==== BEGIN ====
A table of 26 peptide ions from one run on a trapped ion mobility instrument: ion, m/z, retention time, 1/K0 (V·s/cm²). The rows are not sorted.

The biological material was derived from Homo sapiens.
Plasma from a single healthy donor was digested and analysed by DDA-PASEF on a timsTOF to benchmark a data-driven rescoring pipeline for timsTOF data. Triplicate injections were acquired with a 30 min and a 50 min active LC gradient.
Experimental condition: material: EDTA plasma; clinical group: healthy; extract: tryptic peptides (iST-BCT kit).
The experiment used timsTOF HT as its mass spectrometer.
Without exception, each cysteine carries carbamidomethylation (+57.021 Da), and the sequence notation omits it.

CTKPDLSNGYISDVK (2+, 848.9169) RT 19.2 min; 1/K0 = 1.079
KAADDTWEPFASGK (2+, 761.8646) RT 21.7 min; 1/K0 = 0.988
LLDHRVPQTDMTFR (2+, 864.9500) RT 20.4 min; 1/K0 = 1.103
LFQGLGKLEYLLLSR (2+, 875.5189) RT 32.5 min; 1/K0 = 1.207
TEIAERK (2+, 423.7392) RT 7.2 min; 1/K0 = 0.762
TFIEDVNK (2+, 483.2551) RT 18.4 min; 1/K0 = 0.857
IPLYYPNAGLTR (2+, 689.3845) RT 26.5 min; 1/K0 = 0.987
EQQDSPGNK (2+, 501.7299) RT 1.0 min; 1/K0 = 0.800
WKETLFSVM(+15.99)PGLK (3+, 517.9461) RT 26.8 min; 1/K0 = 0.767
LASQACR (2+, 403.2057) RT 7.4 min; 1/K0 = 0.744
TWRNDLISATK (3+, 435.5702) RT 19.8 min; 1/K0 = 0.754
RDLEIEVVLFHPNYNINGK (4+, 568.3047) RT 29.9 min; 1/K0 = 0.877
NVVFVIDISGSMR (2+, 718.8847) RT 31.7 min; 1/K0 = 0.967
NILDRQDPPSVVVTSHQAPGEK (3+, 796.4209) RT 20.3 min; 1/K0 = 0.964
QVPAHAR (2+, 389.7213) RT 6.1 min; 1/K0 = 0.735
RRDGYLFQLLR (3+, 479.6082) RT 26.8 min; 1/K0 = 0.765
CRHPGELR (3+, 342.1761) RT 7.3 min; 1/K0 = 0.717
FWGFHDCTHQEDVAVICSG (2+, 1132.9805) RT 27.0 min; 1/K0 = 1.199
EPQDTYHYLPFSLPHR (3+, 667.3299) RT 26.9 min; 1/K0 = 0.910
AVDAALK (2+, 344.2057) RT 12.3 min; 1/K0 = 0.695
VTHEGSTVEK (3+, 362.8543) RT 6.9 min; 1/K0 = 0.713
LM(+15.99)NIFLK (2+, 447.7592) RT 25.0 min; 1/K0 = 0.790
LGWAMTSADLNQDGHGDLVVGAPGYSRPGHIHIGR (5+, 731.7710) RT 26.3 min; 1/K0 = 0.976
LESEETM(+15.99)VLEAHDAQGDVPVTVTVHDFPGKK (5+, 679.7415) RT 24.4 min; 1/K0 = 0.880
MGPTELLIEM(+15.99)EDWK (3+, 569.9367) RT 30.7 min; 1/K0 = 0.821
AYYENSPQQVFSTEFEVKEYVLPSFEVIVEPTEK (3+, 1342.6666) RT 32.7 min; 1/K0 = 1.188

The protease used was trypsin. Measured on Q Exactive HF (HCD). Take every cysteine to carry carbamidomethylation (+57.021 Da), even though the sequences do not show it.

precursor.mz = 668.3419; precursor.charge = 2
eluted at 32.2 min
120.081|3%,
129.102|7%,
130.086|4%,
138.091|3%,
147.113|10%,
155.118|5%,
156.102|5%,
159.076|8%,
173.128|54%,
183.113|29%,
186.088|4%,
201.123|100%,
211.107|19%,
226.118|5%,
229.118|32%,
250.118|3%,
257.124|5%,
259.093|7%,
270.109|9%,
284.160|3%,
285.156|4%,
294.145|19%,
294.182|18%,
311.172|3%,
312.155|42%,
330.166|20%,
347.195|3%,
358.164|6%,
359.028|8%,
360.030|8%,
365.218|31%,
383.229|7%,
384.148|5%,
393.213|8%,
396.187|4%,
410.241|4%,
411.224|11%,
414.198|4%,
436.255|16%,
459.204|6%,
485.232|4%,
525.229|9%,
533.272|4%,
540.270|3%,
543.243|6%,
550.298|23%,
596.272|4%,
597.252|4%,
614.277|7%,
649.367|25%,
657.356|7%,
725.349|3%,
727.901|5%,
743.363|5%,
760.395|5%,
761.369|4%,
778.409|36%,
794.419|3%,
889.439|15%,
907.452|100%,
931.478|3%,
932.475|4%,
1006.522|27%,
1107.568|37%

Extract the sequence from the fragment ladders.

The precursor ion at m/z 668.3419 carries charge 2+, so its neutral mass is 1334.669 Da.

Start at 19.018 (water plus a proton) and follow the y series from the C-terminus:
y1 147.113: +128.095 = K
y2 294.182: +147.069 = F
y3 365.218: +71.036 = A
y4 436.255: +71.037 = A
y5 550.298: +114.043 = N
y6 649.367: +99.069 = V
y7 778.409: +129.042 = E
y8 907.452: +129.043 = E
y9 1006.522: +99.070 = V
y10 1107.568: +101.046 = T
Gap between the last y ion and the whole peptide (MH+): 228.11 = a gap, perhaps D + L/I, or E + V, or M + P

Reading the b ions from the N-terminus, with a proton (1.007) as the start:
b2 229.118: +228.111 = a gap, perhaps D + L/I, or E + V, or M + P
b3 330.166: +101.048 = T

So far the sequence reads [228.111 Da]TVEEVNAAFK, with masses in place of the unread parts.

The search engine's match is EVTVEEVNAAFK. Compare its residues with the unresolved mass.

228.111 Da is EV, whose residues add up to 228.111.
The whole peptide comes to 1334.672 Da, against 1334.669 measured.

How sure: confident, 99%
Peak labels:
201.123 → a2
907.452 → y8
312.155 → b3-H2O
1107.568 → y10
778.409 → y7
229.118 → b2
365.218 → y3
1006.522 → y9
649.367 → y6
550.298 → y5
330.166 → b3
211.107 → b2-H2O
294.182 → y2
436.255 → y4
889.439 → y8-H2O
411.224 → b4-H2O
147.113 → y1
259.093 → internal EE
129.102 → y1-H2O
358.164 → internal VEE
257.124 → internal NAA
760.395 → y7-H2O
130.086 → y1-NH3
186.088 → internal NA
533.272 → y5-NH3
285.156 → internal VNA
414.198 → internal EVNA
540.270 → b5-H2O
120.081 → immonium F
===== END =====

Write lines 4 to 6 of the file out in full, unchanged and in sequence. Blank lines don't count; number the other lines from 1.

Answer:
Experimental condition: material: EDTA plasma; clinical group: healthy; extract: tryptic peptides (iST-BCT kit).
The experiment used timsTOF HT as its mass spectrometer.
Without exception, each cysteine carries carbamidomethylation (+57.021 Da), and the sequence notation omits it.